Hype and IT go hand in hand. From local area networking to the Internet, new computing paradigms regularly come on the scene with much fanfare, only to have reality set in as the kinds of functionality and business models IT shops need take five, 10, even 20 years to evolve.
At this point, it's safe to group cloud computing in that evolutionary pantheon.
Over the last few years, technologies carrying the "cloud" label have poured into the market, promising huge reductions in investments, newfound flexibility in meeting processing demands and welcome advances in user friendliness. For many small and medium-sized companies, sales organizations and entrepreneurial IT teams, those benefits have been real. But as just about any big-company IT executive will attest, the forecast for cloud computing is murky, at best.
Sure, IT leaders will entrust their expense management and human-resources applications to software-as-a-service (SaaS) providers; turn to platform-as-a-service (PaaS) offerings to build niche cloud applications; or dial up infrastructure-as-a-service when they need temporary computing resources. But a host of factors is preventing the enterprise from placing mission-critical systems in the cloud.
In addition to perceived shortcomings in areas such as security, compliance and monitoring, the cloud has been undermined by the absence of a business model that fully reflects the technology's flexibility. And the growing desperation among vendors to slap the word "cloud" on any product or service that has even a single cloudlike feature has raised CIOs' skepticism.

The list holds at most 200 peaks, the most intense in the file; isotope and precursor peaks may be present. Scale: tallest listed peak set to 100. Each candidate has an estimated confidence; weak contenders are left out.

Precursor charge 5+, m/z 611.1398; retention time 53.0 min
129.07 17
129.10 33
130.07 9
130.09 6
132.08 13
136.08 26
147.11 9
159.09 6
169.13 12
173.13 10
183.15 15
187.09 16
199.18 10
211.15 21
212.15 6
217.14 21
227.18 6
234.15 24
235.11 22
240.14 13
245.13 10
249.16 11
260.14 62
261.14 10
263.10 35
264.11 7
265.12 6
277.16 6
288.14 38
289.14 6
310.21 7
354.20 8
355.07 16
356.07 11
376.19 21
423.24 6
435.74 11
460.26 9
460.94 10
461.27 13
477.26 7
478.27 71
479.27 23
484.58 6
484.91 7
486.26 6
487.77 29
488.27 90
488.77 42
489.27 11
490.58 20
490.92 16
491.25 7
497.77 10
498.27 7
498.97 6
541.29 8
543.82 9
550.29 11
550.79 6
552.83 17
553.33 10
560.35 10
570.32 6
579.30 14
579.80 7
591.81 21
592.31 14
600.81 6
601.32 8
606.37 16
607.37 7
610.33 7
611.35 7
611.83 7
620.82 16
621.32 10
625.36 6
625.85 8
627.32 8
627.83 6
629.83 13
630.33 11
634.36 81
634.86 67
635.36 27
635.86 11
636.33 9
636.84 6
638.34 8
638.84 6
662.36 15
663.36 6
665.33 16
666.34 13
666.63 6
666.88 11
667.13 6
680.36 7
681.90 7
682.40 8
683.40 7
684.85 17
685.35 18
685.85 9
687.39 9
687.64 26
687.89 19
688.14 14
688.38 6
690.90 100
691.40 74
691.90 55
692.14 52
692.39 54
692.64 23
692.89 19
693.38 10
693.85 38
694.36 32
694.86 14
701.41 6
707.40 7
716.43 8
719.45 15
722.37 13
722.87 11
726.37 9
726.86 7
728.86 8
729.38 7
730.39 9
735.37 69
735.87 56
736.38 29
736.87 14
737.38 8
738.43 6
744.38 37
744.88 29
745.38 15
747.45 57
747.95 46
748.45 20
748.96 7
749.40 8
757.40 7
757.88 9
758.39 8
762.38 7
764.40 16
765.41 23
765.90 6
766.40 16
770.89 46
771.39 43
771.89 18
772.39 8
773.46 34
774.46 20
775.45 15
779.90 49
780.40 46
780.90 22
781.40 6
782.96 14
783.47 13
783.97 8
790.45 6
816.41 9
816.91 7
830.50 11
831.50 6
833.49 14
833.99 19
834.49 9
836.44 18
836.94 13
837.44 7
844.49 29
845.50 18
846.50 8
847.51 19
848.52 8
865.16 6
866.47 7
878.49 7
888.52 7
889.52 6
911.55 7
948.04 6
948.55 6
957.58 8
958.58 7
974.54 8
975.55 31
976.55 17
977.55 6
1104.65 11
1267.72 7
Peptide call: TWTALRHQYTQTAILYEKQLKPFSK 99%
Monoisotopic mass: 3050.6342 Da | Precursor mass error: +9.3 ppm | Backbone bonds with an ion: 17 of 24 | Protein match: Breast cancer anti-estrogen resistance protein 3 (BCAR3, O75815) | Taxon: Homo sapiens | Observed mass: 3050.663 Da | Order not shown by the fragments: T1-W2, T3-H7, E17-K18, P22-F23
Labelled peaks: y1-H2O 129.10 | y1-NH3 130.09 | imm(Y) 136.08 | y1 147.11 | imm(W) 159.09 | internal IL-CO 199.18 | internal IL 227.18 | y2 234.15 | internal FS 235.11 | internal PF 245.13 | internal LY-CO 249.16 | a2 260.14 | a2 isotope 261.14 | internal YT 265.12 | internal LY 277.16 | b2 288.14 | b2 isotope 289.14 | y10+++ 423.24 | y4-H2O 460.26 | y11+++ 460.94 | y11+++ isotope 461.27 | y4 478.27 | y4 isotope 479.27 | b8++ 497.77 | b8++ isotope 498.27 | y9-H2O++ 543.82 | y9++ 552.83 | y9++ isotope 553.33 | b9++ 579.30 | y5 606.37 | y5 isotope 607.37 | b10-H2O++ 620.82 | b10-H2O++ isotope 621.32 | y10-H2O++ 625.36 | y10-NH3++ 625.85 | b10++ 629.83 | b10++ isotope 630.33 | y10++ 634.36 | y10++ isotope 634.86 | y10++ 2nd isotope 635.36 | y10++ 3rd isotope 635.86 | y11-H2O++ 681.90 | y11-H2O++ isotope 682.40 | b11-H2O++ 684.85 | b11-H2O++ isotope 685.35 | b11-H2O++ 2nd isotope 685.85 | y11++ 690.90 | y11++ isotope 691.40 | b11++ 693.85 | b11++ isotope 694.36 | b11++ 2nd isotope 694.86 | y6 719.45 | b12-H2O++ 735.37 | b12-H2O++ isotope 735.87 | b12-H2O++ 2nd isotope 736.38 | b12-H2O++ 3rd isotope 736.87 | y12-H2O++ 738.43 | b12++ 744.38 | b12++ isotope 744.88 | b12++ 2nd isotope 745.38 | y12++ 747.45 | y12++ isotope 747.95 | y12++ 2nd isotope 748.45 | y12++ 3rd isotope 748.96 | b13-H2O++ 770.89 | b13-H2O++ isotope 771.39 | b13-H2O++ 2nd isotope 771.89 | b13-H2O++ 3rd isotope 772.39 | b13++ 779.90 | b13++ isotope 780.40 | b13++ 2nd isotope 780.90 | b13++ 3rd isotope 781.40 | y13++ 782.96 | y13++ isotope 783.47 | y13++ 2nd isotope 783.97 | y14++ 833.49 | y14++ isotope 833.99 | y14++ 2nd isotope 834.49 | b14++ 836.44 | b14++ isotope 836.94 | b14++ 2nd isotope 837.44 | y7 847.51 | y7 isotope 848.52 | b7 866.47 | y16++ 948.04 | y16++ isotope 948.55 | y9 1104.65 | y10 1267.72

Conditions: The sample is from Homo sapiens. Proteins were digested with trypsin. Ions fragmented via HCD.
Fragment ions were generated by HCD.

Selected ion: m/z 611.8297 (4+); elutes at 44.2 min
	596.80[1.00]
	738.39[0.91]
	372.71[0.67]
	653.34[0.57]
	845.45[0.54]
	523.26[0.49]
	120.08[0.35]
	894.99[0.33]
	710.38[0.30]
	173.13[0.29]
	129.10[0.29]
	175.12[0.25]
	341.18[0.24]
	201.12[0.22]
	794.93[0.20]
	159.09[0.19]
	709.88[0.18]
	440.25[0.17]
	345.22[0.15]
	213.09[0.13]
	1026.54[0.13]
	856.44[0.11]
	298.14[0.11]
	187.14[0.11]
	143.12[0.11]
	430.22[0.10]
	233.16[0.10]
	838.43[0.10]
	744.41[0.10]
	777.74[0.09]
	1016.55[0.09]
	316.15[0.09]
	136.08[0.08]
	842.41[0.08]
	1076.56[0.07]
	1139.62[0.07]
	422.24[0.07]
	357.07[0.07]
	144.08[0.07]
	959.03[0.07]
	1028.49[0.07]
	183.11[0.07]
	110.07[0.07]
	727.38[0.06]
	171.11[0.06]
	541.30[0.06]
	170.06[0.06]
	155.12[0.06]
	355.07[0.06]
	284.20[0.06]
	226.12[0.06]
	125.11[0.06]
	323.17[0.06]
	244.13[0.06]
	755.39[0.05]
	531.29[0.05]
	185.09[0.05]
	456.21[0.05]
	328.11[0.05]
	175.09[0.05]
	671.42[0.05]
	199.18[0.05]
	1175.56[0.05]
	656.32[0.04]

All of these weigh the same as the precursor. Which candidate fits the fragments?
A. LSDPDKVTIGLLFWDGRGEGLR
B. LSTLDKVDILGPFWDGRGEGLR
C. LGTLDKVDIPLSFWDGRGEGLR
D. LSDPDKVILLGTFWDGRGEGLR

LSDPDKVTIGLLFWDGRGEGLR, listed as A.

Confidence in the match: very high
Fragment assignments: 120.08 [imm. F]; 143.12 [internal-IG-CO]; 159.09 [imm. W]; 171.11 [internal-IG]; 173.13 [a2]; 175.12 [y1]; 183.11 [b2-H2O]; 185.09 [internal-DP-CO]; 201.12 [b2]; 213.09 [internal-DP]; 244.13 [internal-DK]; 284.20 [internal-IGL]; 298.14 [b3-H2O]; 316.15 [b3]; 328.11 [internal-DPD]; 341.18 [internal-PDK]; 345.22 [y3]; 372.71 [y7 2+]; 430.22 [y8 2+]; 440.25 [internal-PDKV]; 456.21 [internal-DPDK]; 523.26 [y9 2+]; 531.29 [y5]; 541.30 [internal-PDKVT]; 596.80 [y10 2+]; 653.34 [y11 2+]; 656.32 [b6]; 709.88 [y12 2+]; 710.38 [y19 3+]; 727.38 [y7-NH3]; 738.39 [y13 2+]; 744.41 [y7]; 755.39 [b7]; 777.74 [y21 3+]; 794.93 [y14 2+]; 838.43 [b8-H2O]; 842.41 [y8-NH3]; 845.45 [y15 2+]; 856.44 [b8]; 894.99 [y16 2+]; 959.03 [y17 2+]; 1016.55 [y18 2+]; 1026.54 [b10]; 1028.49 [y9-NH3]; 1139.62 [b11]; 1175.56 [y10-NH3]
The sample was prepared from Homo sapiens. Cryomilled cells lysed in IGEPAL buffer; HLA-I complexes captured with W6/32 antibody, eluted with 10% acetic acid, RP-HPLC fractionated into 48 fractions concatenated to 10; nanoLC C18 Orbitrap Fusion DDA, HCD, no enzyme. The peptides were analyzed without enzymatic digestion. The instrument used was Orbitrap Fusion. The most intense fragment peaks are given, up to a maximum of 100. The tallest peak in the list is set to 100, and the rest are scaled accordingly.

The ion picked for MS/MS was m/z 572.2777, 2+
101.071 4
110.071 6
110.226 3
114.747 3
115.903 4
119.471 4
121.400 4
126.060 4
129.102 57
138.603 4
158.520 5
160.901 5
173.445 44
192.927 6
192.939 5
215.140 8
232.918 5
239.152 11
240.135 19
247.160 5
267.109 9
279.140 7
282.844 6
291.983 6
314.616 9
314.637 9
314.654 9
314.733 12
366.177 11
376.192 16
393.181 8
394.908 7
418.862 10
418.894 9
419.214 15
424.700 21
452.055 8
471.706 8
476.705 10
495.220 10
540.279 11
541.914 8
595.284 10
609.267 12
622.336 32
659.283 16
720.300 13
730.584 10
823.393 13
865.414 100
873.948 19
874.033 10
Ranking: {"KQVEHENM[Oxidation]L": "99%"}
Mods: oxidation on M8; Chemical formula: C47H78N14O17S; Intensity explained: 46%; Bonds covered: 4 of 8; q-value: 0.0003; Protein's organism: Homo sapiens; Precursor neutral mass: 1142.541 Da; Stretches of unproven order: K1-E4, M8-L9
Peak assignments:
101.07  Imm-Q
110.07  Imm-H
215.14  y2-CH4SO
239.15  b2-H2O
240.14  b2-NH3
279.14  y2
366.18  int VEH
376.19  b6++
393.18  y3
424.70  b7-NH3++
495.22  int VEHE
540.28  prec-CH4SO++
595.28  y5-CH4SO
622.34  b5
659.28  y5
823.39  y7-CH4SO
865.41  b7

"At this point, anyone who is offering anything Web-based has found that using the term 'cloud' in the product name will get more coverage in the media than if they described it another way," says Dan Kusnetzky, vice president of research operations for IT research firm The 451 Group.
Plus, often lost amid all of the hand-wringing over definitions, pricing models and technology shortcomings is the well-known secret about the cloud: The individual components aren't all that new. SaaS? Not all that different from the application service providers of the late 1990s. Accessing pooled computing resources via the cloud? Sounds suspiciously like grid computing.
If it sounds like a market rife with confusion, well, it is. But a lot of it could be cut through if only everyone would agree on exactly what cloud computing is.
The way Kusnetzky sees it, a product or service must exhibit a number of characteristics to be considered a true cloud offering. It must be publicly accessible through any Web-connected device. It must feature programmatic interfaces and reside on a multi-tenant architecture with separation between clients. It must offer customers granular cost visibility, elasticity and rich management capabilities. And it must allow customers to rapidly provision resources through a self-service interface. "Not everything people are presenting as a cloud has these characteristics," Kusnetzky says.